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Immigration in Storm Lake

posted on April 19, 2007



The percentage of undocumented workers in the American work force is around 5 percent. In Iowa that figure is 6.2 percent, due in no small part to the meat packing industry. But in California, Arizona, and Texas, one out of every five workers is not authorized to be in the country. Illegal immigration may be a concern in Iowa, but in those states it is an issue. Despite the costs of assimilating immigrants, many Iowa communities seem to be not only coping but in fact seem to be prospering. Storm Lake is a case in point.

Mark Prosser has seen a lot of changes since becoming Storm Lake's Chief of Police in 1989. Prosser, who had served as a police officer just outside of East St. Louis, Illinois, was accustomed to the challenges that can come with racial diversity, but those didn't necessarily prepare him for the wave of immigration that would soon reach Storm Lake.

Prosser: Wherever there's change, there's challenges and you're going to find individuals on both sides of those that spectrum. But most certainly we have new types of businesses opening. Our different ethnic groups are bringing their culture here and opening businesses based around that. And our schools are growing; our school enrollment is growing.

Tedesco: Without the diverse population that we have, we would be probably about half the size student enrollment wise, going with just the Caucasians, if you will, in the rural community. So the fact that the business community is vibrant, you know, no matter what background the students are, staying steady to slightly growing in enrollment is tremendous. I mean that helps you plan to maintain in order to grow new curriculum versus the other way around.

Mundt: School Superintendent Paul Tedesco says that due to the 25-percent increase in enrollment over the last ten years, Storm Lake residents have recently had to consider the construction of new schools.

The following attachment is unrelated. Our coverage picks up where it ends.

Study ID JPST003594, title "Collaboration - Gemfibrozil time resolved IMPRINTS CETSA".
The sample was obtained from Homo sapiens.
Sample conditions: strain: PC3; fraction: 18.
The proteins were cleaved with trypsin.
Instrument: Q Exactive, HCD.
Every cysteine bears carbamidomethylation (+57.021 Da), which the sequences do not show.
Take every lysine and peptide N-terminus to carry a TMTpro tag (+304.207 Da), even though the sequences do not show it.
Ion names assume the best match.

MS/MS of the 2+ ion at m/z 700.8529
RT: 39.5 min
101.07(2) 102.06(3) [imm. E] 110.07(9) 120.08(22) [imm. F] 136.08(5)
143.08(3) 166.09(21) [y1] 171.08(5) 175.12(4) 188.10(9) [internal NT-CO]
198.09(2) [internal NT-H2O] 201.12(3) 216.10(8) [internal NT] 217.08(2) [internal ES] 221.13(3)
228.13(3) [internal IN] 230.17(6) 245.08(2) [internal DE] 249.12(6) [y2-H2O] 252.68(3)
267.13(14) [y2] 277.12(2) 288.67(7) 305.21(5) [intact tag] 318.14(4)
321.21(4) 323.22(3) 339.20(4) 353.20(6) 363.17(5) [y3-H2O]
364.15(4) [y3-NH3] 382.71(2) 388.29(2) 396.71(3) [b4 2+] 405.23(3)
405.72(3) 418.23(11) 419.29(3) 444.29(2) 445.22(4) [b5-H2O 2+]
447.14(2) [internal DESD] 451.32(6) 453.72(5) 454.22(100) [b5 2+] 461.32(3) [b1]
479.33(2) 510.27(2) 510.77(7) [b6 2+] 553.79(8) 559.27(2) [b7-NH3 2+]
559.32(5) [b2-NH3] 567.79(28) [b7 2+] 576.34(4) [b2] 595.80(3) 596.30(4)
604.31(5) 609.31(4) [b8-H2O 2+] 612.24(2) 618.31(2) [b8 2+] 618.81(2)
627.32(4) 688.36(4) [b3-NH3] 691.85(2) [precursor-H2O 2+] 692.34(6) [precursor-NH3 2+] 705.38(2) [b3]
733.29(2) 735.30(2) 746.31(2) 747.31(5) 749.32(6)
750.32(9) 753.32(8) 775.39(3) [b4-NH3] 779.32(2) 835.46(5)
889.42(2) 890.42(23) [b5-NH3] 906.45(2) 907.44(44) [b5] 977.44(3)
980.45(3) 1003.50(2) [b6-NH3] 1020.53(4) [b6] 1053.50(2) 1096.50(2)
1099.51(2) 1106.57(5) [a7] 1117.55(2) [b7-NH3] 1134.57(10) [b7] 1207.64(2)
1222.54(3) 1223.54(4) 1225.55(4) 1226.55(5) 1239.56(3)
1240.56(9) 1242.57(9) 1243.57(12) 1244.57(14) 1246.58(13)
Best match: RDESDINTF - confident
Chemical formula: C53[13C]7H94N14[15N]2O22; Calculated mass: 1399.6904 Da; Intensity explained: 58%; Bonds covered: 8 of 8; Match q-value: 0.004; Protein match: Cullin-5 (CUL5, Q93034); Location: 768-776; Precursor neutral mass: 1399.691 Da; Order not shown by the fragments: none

Tedesco: We just did a recent bond election for a new elementary; 81.5 percent voted yes. So that's phenomenal. You have to have 60 percent for a bond issue.

Mundt: Research for the bond referendum revealed that 74 percent of the district's homes were owner occupied, a figure that Tedesco says is average for rural areas of the state.

Tedesco: We're seeing more people of all ethnic backgrounds buying and owning a home and staying.

Mundt: The increasing enrollment and diversity, though, have created the need for additional remedial staff, especially at the high school level. Language and cultural barriers have prompted Mark Prosser's police officers to learn to communicate with the new immigrants. Prosser, though, refutes what he calls the myth of disproportionate crime rates.

Prosser: We have monitored that and tracked arrest rates and charges by ethnicity for well over fifteen years now, and in no time in that period has there ever been a disproportionate amount of minority arrests as compared to their presence in the community. The other issue with cultural differences is some of the cultures and groups that live here, their experience with public safety is completely different. In some cases they've dealt with individuals in public safety in their homeland that are corrupt, and for that reason it takes us a lot of time and a lot of effort to bridge those gaps and build a trust between law enforcement, government, and our new citizens.

Mundt: That need for trust in government has been partially satisfied by the election of Storm Lake's first Latino city council member. In addition to her political duties, Sara Huddleston works for the centers against abuse and sexual assault.

Huddleston: I talk to Caucasians, to Latinos, to Asians, to African Americans. They will come to my office for one question, like, you never no. It's so interesting. You wonder, well, I wonder if I'm doing a job. I wonder if I'm helping somebody. But they all say I hope one day I can sit on a desk like you.

Mundt: Not far from City Hall, Tony Talamantes puts the finishing touches on a local hunter's prized pheasant.

Talamantes: At least this business, it brings food for us. And you know, we are not rich or nothing, but at least we can afford stuff that we cannot even afford down in California, even down in Mexico.

Mundt: Talamantes came to Storm Lake fourteen years ago, spent eight of those working at a local packing plant, and then turned his hobby into a business. He and his family have put down roots in this northwest Iowa community.

Talamantes: Compared to the people down in California, it's like a hundred percent difference. You know, here the people, you know, everywhere you go, they welcome you and help you out. If you get a flat tire, there's more than one people to stop and give you a hand. If you go in the ditch, they pull you out. There's -- I cannot saying nothing wrong about the people from here.

Tags: immigration Iowa pheasants Storm Lake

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